GoldDerby’s Montgomery describes Tambor, up for lead actor in a comedy, as “the safest frontrunner in any category at the Emmys”. A victory for Transparent would cap been a banner year for transgender visibility on television, which began when Laverne Cox became the first trans actor to win an Emmy, for Orange Is the New Black, and continued with the launch of Caitlyn Jenner’s reality show I am Cait, which charts her exploration of her new female identity.
At last week’s Creative Arts Emmys, which honour technical achievements in television, Transparent won awards for costumes, main title music, and Bradley Whitford’s guest performance. “I love to be in a show that is a voice of understanding, compassion and radical inclusion,” Whitford said in his acceptance speech. “We’re not there yet, but non-judgment day is coming.”
Meanwhile, the offscreen awards categories are also becoming marginally less male, though women are still woefully under-represented. On Thursday, the Women’s Media Centre analysed the writing, editing, producing and directing categories and found that this year this year 25% of the nominees are female – slightly up from the 22% average over the previous 10 years.
“The bottom line: if more women were hired as writers, directors, editors, producers, and especially as creators and executive producers, the talent pool for nominations would be more reflective of the overall population and audience – more than half of which are women,” Julie Burton, the WMC president said.
It’s not just political and social changes threatening to drag the Emmys into the modern day, but the rules behind the awards themselves. Earlier this year the Academy ofTelevision Arts and Sciences, which runs the show, made some alterations to reflect changing viewing habits and to prevent shows from “category shopping”, or bending the rules to insert their shows into the categories they were most likely to win.
Under this new rubric, all 30-minute shows are considered comedies and all hour-long programmes go into the drama categories. Appeals can still be made – Glee successfully lobbied to compete as a comedy for its final season – but Orange is the New Black failed and will be competing in the drama category for the first time.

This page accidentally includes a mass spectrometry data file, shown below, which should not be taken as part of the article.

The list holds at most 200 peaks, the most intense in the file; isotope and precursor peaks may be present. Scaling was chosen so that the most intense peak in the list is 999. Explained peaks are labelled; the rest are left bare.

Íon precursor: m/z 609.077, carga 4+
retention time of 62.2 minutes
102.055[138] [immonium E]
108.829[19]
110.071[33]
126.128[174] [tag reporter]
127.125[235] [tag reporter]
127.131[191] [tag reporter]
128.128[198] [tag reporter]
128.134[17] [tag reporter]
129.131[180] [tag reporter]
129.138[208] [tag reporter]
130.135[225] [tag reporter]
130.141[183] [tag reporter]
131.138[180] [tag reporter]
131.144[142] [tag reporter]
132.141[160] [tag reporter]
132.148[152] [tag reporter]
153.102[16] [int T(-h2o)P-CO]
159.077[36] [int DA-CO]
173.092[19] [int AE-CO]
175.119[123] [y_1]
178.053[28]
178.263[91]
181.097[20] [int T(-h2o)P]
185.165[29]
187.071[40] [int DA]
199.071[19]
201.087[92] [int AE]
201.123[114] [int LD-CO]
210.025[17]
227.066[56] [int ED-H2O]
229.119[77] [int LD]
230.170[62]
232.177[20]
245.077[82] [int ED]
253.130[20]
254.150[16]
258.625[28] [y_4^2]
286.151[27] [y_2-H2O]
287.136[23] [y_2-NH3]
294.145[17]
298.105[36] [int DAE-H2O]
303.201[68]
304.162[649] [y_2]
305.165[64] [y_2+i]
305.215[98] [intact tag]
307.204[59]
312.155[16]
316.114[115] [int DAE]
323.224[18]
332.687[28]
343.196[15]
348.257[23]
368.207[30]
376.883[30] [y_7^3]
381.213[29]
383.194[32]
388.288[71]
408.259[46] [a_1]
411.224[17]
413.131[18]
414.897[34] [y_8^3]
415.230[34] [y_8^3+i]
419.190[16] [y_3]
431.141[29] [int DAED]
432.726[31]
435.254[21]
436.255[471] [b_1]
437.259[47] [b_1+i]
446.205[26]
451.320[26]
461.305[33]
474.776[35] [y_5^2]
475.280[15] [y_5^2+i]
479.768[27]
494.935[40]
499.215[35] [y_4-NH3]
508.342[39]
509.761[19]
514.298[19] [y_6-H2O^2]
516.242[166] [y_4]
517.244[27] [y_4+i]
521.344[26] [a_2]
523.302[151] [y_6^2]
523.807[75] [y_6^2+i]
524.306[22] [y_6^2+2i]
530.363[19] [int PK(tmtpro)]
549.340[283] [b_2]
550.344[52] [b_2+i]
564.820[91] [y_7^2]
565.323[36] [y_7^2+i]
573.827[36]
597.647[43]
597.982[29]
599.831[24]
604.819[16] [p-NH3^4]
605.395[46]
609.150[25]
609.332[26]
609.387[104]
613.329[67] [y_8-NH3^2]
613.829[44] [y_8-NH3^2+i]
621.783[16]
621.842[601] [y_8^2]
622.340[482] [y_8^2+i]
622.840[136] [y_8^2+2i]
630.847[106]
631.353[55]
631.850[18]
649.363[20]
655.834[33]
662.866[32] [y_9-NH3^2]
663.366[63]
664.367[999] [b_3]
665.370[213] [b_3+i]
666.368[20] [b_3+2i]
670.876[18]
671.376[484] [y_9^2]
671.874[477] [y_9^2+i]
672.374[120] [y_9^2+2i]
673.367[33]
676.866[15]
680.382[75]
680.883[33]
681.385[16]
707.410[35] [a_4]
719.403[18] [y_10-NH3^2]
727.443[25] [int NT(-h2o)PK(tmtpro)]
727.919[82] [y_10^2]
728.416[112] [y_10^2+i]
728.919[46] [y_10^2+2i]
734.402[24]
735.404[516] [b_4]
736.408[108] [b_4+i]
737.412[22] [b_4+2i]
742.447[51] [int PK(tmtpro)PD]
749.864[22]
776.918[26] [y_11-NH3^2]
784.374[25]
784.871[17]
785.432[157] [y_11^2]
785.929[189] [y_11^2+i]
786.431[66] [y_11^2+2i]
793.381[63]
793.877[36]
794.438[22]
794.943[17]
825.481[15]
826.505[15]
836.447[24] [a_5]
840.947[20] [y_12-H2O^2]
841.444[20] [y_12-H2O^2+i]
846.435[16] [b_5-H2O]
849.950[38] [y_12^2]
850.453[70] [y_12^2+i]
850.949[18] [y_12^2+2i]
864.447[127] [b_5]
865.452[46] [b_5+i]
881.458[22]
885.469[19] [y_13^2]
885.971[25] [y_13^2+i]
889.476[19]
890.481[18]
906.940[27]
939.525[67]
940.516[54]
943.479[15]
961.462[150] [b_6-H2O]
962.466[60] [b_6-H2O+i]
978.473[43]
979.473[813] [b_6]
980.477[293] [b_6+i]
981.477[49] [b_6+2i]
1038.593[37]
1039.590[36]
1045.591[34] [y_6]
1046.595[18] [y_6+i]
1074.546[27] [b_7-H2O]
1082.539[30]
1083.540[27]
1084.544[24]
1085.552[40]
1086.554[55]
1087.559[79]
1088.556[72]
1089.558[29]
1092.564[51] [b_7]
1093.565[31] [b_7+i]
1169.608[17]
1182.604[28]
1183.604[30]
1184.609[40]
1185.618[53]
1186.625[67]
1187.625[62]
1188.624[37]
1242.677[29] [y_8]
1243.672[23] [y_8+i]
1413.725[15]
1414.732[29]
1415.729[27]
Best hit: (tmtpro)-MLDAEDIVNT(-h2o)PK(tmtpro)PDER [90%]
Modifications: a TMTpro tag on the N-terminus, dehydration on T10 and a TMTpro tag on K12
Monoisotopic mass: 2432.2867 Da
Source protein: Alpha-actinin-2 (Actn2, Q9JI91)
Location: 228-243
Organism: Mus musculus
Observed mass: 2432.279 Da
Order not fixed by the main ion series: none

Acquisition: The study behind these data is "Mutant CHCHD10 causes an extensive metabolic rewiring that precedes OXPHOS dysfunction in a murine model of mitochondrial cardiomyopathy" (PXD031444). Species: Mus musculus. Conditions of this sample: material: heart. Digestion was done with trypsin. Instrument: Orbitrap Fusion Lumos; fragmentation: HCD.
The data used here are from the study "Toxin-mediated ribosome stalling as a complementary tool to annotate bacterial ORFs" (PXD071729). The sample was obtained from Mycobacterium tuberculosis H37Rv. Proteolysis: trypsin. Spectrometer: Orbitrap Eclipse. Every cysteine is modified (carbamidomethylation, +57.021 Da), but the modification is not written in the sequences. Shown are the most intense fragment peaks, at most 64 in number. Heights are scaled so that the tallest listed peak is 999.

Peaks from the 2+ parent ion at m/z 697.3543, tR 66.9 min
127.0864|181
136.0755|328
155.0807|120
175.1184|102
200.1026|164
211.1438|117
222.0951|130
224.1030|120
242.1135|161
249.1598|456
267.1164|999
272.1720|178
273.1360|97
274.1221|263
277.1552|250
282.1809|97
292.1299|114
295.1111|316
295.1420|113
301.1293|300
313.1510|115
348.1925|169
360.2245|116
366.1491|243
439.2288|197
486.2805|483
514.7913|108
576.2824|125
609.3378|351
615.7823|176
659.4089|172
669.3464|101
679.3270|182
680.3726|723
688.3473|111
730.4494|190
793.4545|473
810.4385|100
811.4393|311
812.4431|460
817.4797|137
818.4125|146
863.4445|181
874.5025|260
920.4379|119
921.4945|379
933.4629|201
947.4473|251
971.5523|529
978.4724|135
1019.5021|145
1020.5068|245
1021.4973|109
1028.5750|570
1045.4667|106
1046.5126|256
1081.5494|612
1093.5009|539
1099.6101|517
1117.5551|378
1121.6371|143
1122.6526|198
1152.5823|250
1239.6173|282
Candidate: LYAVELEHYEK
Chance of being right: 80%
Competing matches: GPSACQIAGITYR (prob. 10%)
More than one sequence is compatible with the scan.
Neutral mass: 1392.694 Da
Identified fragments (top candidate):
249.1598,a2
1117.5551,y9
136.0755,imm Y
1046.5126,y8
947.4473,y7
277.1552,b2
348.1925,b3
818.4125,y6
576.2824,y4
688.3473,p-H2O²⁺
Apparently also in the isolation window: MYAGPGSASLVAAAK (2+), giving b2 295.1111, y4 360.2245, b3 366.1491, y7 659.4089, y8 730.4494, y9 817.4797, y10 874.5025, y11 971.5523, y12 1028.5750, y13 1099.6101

“Emmy judging is generally preferential, so in order to have the voters rank the nominations one against the other, apples need to compete against apples,” John Leverence, senior vice-president of awards for the academy, told the Guardian. “If category shopping results in apples mixed in with oranges, there can be no true preferential voting.”
Under the new rules, they have both been shuttled to a category called “limited series” defined as “programmes of two or more episodes with a total running time of at least 150 minutes that tell a complete, non-recurring story, and do not have an ongoing storyline and/or main characters in subsequent seasons”.
British hopes at the awards are represented by eight nominations apiece for Wolf Halland Downton Abbey, with UK actors up Emmys including Ricky Gervais (outstanding lead actor in a limited series or a movie for the Derek special), David Oyelowo (for HBO’s Nightingale, in which he plays a man descending into insanity) and Alan Cumming (for The Good Wife.)
While some are having their first shots, there are many final chances for Emmy favorites. The Colbert Report, which went off the air at the end of 2014 so that Stephen Colbert could take the reins of CBS’s Late Show, and the iteration of The Daily Show fronted by Jon Stewart, will square off for the last time in the Variety categories.
Hamm, who plays dissipated adman Don Draper, is frontrunner in the outstanding lead actor category against Bob Odenkirk (for Better Call Saul), Kyle Chandler (Bloodline), Kevin Spacey (House of Cards), Jeff Daniels (The Newsroom) and Liev Schreiber (Ray Donovan).
Game of Thrones also has a chance to enter the record books on Sunday night. This year, it is the most nominated show – with 24 nods in all – and it swept the board at the Creative Arts Emmys, winning eight trophies. Just two more wins on the main stage will beat the nine trophies won by The West Wing in 2000, currently the record holder.
Will a fantasy show set in a fictional medieval kingdom be the main winner on the year the Emmys finally face the future?